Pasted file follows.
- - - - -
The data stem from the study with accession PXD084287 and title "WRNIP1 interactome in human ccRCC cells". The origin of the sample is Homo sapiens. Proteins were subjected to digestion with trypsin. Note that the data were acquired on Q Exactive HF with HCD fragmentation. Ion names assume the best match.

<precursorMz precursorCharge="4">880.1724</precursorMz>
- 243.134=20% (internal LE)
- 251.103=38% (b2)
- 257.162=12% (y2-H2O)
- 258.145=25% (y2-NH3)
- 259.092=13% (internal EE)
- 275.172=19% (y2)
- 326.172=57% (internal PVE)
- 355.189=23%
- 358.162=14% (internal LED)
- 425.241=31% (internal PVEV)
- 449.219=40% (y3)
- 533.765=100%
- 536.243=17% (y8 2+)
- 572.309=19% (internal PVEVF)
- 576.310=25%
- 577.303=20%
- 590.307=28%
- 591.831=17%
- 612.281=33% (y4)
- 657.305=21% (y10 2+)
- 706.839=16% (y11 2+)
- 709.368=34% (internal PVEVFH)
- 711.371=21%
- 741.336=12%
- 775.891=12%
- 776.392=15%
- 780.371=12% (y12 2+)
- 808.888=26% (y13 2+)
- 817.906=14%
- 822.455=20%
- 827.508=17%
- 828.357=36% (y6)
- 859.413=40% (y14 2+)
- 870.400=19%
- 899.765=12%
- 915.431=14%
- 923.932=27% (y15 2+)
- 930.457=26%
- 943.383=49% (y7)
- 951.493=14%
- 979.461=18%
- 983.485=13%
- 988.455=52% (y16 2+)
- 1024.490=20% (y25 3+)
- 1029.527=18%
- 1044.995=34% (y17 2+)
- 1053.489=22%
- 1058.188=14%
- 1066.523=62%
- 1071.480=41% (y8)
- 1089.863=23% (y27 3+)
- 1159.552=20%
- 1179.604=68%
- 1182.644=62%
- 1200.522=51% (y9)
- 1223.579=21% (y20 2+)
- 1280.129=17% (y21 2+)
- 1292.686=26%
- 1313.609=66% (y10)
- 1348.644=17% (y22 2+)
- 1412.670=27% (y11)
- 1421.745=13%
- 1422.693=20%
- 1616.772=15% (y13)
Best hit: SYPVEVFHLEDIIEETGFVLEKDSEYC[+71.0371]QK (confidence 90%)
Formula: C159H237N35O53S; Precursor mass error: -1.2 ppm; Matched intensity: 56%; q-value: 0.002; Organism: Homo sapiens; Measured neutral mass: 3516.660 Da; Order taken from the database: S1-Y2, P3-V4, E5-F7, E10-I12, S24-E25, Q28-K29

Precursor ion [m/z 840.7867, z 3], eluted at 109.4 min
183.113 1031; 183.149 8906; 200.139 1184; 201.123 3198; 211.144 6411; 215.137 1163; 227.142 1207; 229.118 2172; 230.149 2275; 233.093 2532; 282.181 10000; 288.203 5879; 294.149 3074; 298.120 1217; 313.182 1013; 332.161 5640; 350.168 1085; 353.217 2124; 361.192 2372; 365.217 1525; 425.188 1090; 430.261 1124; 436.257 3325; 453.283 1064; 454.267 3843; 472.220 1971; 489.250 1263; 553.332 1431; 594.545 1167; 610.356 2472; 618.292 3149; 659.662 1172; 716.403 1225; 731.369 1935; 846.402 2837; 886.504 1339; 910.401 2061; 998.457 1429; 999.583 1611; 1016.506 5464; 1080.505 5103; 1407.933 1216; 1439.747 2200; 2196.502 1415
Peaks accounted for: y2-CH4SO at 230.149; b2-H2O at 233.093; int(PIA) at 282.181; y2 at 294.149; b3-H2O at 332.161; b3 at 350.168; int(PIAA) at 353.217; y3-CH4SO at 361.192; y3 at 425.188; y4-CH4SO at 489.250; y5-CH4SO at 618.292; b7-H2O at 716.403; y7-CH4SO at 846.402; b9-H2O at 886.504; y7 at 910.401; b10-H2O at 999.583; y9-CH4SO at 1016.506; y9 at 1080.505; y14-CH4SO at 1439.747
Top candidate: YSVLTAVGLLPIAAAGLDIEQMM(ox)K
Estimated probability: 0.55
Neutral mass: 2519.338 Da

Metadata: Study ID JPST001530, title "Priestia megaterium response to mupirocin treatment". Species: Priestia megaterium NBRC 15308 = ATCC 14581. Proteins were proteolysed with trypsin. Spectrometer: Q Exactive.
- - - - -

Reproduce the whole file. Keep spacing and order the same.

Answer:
The data stem from the study with accession PXD084287 and title "WRNIP1 interactome in human ccRCC cells". The origin of the sample is Homo sapiens. Proteins were subjected to digestion with trypsin. Note that the data were acquired on Q Exactive HF with HCD fragmentation. Ion names assume the best match.

<precursorMz precursorCharge="4">880.1724</precursorMz>
- 243.134=20% (internal LE)
- 251.103=38% (b2)
- 257.162=12% (y2-H2O)
- 258.145=25% (y2-NH3)
- 259.092=13% (internal EE)
- 275.172=19% (y2)
- 326.172=57% (internal PVE)
- 355.189=23%
- 358.162=14% (internal LED)
- 425.241=31% (internal PVEV)
- 449.219=40% (y3)
- 533.765=100%
- 536.243=17% (y8 2+)
- 572.309=19% (internal PVEVF)
- 576.310=25%
- 577.303=20%
- 590.307=28%
- 591.831=17%
- 612.281=33% (y4)
- 657.305=21% (y10 2+)
- 706.839=16% (y11 2+)
- 709.368=34% (internal PVEVFH)
- 711.371=21%
- 741.336=12%
- 775.891=12%
- 776.392=15%
- 780.371=12% (y12 2+)
- 808.888=26% (y13 2+)
- 817.906=14%
- 822.455=20%
- 827.508=17%
- 828.357=36% (y6)
- 859.413=40% (y14 2+)
- 870.400=19%
- 899.765=12%
- 915.431=14%
- 923.932=27% (y15 2+)
- 930.457=26%
- 943.383=49% (y7)
- 951.493=14%
- 979.461=18%
- 983.485=13%
- 988.455=52% (y16 2+)
- 1024.490=20% (y25 3+)
- 1029.527=18%
- 1044.995=34% (y17 2+)
- 1053.489=22%
- 1058.188=14%
- 1066.523=62%
- 1071.480=41% (y8)
- 1089.863=23% (y27 3+)
- 1159.552=20%
- 1179.604=68%
- 1182.644=62%
- 1200.522=51% (y9)
- 1223.579=21% (y20 2+)
- 1280.129=17% (y21 2+)
- 1292.686=26%
- 1313.609=66% (y10)
- 1348.644=17% (y22 2+)
- 1412.670=27% (y11)
- 1421.745=13%
- 1422.693=20%
- 1616.772=15% (y13)
Best hit: SYPVEVFHLEDIIEETGFVLEKDSEYC[+71.0371]QK (confidence 90%)
Formula: C159H237N35O53S; Precursor mass error: -1.2 ppm; Matched intensity: 56%; q-value: 0.002; Organism: Homo sapiens; Measured neutral mass: 3516.660 Da; Order taken from the database: S1-Y2, P3-V4, E5-F7, E10-I12, S24-E25, Q28-K29

Precursor ion [m/z 840.7867, z 3], eluted at 109.4 min
183.113 1031; 183.149 8906; 200.139 1184; 201.123 3198; 211.144 6411; 215.137 1163; 227.142 1207; 229.118 2172; 230.149 2275; 233.093 2532; 282.181 10000; 288.203 5879; 294.149 3074; 298.120 1217; 313.182 1013; 332.161 5640; 350.168 1085; 353.217 2124; 361.192 2372; 365.217 1525; 425.188 1090; 430.261 1124; 436.257 3325; 453.283 1064; 454.267 3843; 472.220 1971; 489.250 1263; 553.332 1431; 594.545 1167; 610.356 2472; 618.292 3149; 659.662 1172; 716.403 1225; 731.369 1935; 846.402 2837; 886.504 1339; 910.401 2061; 998.457 1429; 999.583 1611; 1016.506 5464; 1080.505 5103; 1407.933 1216; 1439.747 2200; 2196.502 1415
Peaks accounted for: y2-CH4SO at 230.149; b2-H2O at 233.093; int(PIA) at 282.181; y2 at 294.149; b3-H2O at 332.161; b3 at 350.168; int(PIAA) at 353.217; y3-CH4SO at 361.192; y3 at 425.188; y4-CH4SO at 489.250; y5-CH4SO at 618.292; b7-H2O at 716.403; y7-CH4SO at 846.402; b9-H2O at 886.504; y7 at 910.401; b10-H2O at 999.583; y9-CH4SO at 1016.506; y9 at 1080.505; y14-CH4SO at 1439.747
Top candidate: YSVLTAVGLLPIAAAGLDIEQMM(ox)K
Estimated probability: 0.55
Neutral mass: 2519.338 Da

Metadata: Study ID JPST001530, title "Priestia megaterium response to mupirocin treatment". Species: Priestia megaterium NBRC 15308 = ATCC 14581. Proteins were proteolysed with trypsin. Spectrometer: Q Exactive.